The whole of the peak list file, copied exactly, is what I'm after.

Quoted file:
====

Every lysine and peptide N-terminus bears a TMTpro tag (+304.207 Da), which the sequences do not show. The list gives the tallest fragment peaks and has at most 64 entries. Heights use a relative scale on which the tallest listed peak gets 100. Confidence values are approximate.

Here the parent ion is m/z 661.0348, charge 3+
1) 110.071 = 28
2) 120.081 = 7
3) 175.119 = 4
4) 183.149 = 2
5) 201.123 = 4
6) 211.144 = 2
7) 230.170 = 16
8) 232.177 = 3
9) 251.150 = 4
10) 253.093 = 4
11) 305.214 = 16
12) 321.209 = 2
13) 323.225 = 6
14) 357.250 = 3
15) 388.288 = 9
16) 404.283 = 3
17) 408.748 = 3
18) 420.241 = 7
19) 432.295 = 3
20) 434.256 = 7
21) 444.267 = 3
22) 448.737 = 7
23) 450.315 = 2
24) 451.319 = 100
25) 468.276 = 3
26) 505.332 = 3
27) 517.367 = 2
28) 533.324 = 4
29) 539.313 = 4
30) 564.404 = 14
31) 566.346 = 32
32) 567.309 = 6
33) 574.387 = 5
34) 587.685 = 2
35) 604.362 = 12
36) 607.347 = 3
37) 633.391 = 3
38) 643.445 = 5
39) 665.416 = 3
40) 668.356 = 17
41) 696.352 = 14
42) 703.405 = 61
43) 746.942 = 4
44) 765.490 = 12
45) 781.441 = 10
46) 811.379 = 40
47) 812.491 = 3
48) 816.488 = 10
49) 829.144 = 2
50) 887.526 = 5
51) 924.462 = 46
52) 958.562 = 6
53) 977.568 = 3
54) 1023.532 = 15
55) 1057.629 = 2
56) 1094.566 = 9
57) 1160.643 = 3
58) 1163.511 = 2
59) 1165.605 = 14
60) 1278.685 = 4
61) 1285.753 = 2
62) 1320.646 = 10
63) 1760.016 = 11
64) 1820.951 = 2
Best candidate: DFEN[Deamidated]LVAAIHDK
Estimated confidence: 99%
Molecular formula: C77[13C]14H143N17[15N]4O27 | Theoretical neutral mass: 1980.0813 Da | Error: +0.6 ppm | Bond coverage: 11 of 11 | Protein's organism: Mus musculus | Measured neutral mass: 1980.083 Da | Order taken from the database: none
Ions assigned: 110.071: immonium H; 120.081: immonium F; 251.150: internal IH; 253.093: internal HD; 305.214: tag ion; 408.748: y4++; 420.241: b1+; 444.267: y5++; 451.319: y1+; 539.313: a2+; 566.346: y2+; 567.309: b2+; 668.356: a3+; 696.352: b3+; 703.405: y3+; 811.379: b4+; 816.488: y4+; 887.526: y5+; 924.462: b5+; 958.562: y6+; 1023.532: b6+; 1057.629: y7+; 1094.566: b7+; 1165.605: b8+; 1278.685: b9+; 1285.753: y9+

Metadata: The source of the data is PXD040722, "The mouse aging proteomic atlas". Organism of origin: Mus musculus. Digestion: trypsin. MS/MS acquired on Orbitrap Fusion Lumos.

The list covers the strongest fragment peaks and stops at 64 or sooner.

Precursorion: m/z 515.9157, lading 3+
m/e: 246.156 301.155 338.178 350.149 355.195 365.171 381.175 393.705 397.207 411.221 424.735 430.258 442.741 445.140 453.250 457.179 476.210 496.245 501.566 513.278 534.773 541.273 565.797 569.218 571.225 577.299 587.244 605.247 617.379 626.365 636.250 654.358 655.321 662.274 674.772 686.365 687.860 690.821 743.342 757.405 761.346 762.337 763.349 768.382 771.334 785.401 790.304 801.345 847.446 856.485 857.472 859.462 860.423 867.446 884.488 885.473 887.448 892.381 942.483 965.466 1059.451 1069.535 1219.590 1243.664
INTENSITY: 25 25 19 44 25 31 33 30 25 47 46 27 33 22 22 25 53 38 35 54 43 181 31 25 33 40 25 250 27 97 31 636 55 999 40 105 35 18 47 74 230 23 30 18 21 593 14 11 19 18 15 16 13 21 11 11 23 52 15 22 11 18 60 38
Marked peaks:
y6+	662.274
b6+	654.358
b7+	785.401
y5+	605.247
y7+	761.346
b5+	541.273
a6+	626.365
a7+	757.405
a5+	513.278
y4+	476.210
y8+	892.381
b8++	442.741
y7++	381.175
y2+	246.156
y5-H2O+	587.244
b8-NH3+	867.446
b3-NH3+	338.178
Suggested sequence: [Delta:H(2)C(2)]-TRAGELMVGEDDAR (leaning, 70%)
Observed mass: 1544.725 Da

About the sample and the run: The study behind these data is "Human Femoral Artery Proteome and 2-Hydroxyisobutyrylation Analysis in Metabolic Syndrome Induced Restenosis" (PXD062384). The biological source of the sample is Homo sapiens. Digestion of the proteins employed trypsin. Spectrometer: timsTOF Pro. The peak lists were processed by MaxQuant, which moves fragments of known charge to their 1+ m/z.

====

Every lysine and peptide N-terminus bears a TMTpro tag (+304.207 Da), which the sequences do not show. The list gives the tallest fragment peaks and has at most 64 entries. Heights use a relative scale on which the tallest listed peak gets 100. Confidence values are approximate.

Here the parent ion is m/z 661.0348, charge 3+
1) 110.071 = 28
2) 120.081 = 7
3) 175.119 = 4
4) 183.149 = 2
5) 201.123 = 4
6) 211.144 = 2
7) 230.170 = 16
8) 232.177 = 3
9) 251.150 = 4
10) 253.093 = 4
11) 305.214 = 16
12) 321.209 = 2
13) 323.225 = 6
14) 357.250 = 3
15) 388.288 = 9
16) 404.283 = 3
17) 408.748 = 3
18) 420.241 = 7
19) 432.295 = 3
20) 434.256 = 7
21) 444.267 = 3
22) 448.737 = 7
23) 450.315 = 2
24) 451.319 = 100
25) 468.276 = 3
26) 505.332 = 3
27) 517.367 = 2
28) 533.324 = 4
29) 539.313 = 4
30) 564.404 = 14
31) 566.346 = 32
32) 567.309 = 6
33) 574.387 = 5
34) 587.685 = 2
35) 604.362 = 12
36) 607.347 = 3
37) 633.391 = 3
38) 643.445 = 5
39) 665.416 = 3
40) 668.356 = 17
41) 696.352 = 14
42) 703.405 = 61
43) 746.942 = 4
44) 765.490 = 12
45) 781.441 = 10
46) 811.379 = 40
47) 812.491 = 3
48) 816.488 = 10
49) 829.144 = 2
50) 887.526 = 5
51) 924.462 = 46
52) 958.562 = 6
53) 977.568 = 3
54) 1023.532 = 15
55) 1057.629 = 2
56) 1094.566 = 9
57) 1160.643 = 3
58) 1163.511 = 2
59) 1165.605 = 14
60) 1278.685 = 4
61) 1285.753 = 2
62) 1320.646 = 10
63) 1760.016 = 11
64) 1820.951 = 2
Best candidate: DFEN[Deamidated]LVAAIHDK
Estimated confidence: 99%
Molecular formula: C77[13C]14H143N17[15N]4O27 | Theoretical neutral mass: 1980.0813 Da | Error: +0.6 ppm | Bond coverage: 11 of 11 | Protein's organism: Mus musculus | Measured neutral mass: 1980.083 Da | Order taken from the database: none
Ions assigned: 110.071: immonium H; 120.081: immonium F; 251.150: internal IH; 253.093: internal HD; 305.214: tag ion; 408.748: y4++; 420.241: b1+; 444.267: y5++; 451.319: y1+; 539.313: a2+; 566.346: y2+; 567.309: b2+; 668.356: a3+; 696.352: b3+; 703.405: y3+; 811.379: b4+; 816.488: y4+; 887.526: y5+; 924.462: b5+; 958.562: y6+; 1023.532: b6+; 1057.629: y7+; 1094.566: b7+; 1165.605: b8+; 1278.685: b9+; 1285.753: y9+

Metadata: The source of the data is PXD040722, "The mouse aging proteomic atlas". Organism of origin: Mus musculus. Digestion: trypsin. MS/MS acquired on Orbitrap Fusion Lumos.

The list covers the strongest fragment peaks and stops at 64 or sooner.

Precursorion: m/z 515.9157, lading 3+
m/e: 246.156 301.155 338.178 350.149 355.195 365.171 381.175 393.705 397.207 411.221 424.735 430.258 442.741 445.140 453.250 457.179 476.210 496.245 501.566 513.278 534.773 541.273 565.797 569.218 571.225 577.299 587.244 605.247 617.379 626.365 636.250 654.358 655.321 662.274 674.772 686.365 687.860 690.821 743.342 757.405 761.346 762.337 763.349 768.382 771.334 785.401 790.304 801.345 847.446 856.485 857.472 859.462 860.423 867.446 884.488 885.473 887.448 892.381 942.483 965.466 1059.451 1069.535 1219.590 1243.664
INTENSITY: 25 25 19 44 25 31 33 30 25 47 46 27 33 22 22 25 53 38 35 54 43 181 31 25 33 40 25 250 27 97 31 636 55 999 40 105 35 18 47 74 230 23 30 18 21 593 14 11 19 18 15 16 13 21 11 11 23 52 15 22 11 18 60 38
Marked peaks:
y6+	662.274
b6+	654.358
b7+	785.401
y5+	605.247
y7+	761.346
b5+	541.273
a6+	626.365
a7+	757.405
a5+	513.278
y4+	476.210
y8+	892.381
b8++	442.741
y7++	381.175
y2+	246.156
y5-H2O+	587.244
b8-NH3+	867.446
b3-NH3+	338.178
Suggested sequence: [Delta:H(2)C(2)]-TRAGELMVGEDDAR (leaning, 70%)
Observed mass: 1544.725 Da

About the sample and the run: The study behind these data is "Human Femoral Artery Proteome and 2-Hydroxyisobutyrylation Analysis in Metabolic Syndrome Induced Restenosis" (PXD062384). The biological source of the sample is Homo sapiens. Digestion of the proteins employed trypsin. Spectrometer: timsTOF Pro. The peak lists were processed by MaxQuant, which moves fragments of known charge to their 1+ m/z.